Upon his recovery, he discovers that the accident – and another recent life-threatening incident in which he was thrown from his horse – has somewhat altered his perspective on life. He knows that his father had always intended him to marry Miss Abigail Hightower, the younger daughter of their life-long neighbours, but secretly had always preferred the elder daughter, Lily, with whom he had sometimes played when they were children. Two brushes with death mean that Edge isn’t going to put off asking for her hand any longer, and he does so, in full confidence of his being accepted.

But Lily isn’t going to fall into his arms so readily. First of all, she had no idea that Edge had any interest in her, given that she believed he was destined for her sister, and second of all, she doesn’t want to be married to as high profile a figure as a duke. Lily has her own reasons for wanting to blend into the background and live a quiet life, not least of which is her belief that she is illegitimate; and her parents’ disastrous marriage, which often led to scenes of high drama and histrionics on the part of her highly strung mother, has most definitely given her a distaste for the institution, which she insists, is not for her.

Edge is not particularly upset by her refusal, and calmly goes about the business of changing her mind, his first step being to prove that the man she calls father really IS her father, and that her illegitimacy was a cruel taunt made by her mother when her parents were in the midst of a particularly vitriolic row. Lily finds it difficult to believe the truth, and is, naturally, hurt at the discovery that even her own father hadn’t bothered to disabuse her of her belief that she was the daughter of the local blacksmith.

With this barrier to her acceptance of Edge removed, Lily does start to soften her attitude towards him, and to allow herself to acknowledge the truth, which is that she is deeply attracted to him and always has been. His gentle persuasion gradually erodes her resistance to his suit and she agrees to marry him, even though she is still keeping one rather large and important secret from him. Unfortunately, the uncovering of one secret leads to the uncovering of others, one of which is like a slap in the face for Edge, who had never envisaged that the woman he has loved for so long could effect such a betrayal.

What should have been a fairly simple “hero-in-pursuit” story of two childhood friends realising they belong together is, sadly, marred by the fact that the book is overly busy. Lily comes from a difficult family – her parents were forever arguing and when her mother eventually left, it was relief Lily felt, rather than pain. Believing, herself to be “outside” the family (because she thought she was not her father’s child), Lily assumed the role of guardian to her younger sister and tried to protect her from the emotional fallout and the gossip, while she decided that becoming emotionally involved with anyone would only lead to misery. And while Edge’s early life was more settled than Lily’s he also had to adjust to the fact that his family wasn’t as perfect as he had believed it to be, and now has to face up to what he now regards as a serious mistake in the way he dealt with the effect of the revelations that split his family apart.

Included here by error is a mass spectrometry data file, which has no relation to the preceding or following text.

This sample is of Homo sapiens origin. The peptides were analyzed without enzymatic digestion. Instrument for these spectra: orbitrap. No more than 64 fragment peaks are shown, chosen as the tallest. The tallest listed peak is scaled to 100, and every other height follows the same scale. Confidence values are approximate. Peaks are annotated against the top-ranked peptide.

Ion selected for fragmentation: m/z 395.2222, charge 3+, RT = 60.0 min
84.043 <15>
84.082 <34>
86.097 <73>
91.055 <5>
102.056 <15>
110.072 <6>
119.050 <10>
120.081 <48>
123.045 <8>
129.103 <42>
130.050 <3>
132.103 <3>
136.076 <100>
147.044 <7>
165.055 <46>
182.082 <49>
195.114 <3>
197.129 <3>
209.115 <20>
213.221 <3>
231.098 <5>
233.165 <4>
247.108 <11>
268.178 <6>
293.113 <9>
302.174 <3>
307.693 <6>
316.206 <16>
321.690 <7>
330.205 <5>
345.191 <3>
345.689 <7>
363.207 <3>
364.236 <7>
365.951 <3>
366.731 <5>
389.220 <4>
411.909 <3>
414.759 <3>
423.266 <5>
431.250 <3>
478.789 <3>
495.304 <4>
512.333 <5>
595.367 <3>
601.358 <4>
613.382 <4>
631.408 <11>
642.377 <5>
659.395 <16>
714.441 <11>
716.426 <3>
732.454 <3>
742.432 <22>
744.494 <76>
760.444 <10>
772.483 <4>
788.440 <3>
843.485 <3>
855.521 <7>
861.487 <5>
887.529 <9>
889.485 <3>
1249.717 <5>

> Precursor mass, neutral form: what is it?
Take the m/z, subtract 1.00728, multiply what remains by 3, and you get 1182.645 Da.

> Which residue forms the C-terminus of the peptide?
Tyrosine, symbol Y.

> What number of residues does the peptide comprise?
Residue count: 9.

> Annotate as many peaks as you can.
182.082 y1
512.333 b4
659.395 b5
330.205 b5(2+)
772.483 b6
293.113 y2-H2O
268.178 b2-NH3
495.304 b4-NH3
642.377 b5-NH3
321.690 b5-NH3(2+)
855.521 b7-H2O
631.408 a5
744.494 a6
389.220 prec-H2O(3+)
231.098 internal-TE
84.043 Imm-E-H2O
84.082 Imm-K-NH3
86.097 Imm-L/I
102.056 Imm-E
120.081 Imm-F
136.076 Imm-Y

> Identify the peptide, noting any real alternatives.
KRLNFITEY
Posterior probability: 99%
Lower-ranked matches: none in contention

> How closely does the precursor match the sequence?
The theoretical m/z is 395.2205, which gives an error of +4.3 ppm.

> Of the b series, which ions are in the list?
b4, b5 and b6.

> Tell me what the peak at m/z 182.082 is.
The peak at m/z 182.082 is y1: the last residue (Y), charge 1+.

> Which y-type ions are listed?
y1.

The biggest problem with the book, however, is that the two central characters are very poorly defined, in spite of all their emotional baggage. Lily is a mass of insecurities who just seems to want to hide away all the time, and Edge, while clearly the product of enormous privilege is fairly bland. There is almost zero chemistry between them; in fact the first sex scene (of two – and they’re both little more than a paragraph, really) happens pretty much out of the blue in the sense that there is no emotional build up to it at all, and no discussion of possible consequences or even why they are going to bed together.

I also didn’t find the writing style to be especially engaging; at the beginning of the book in particular, it’s choppy in the way the author jumps from scene to scene without really telling me what was happening, so I felt rather adrift for the first few chapters. Things are hinted at and alluded to, but not in a way that enabled me to get a firm grasp on either events or characters. The second half works better, and for all that Edge’s character is underdeveloped, I discovered him to be quite sweet in an awkward kind of way, while Lily’s insistence on believing she was like her mother was patently ridiculous and got very annoying very quickly.

Lily and Edge both had the potential to be interesting and attractive, but lacked depth and were instead pretty much one-note characters I didn’t really warm to. The number of plot elements introduced made the book perhaps a little too busy, and this, together with the lack of romantic chemistry and weak characterisation made The Wallflower Duchess a bit of a disappointment overall.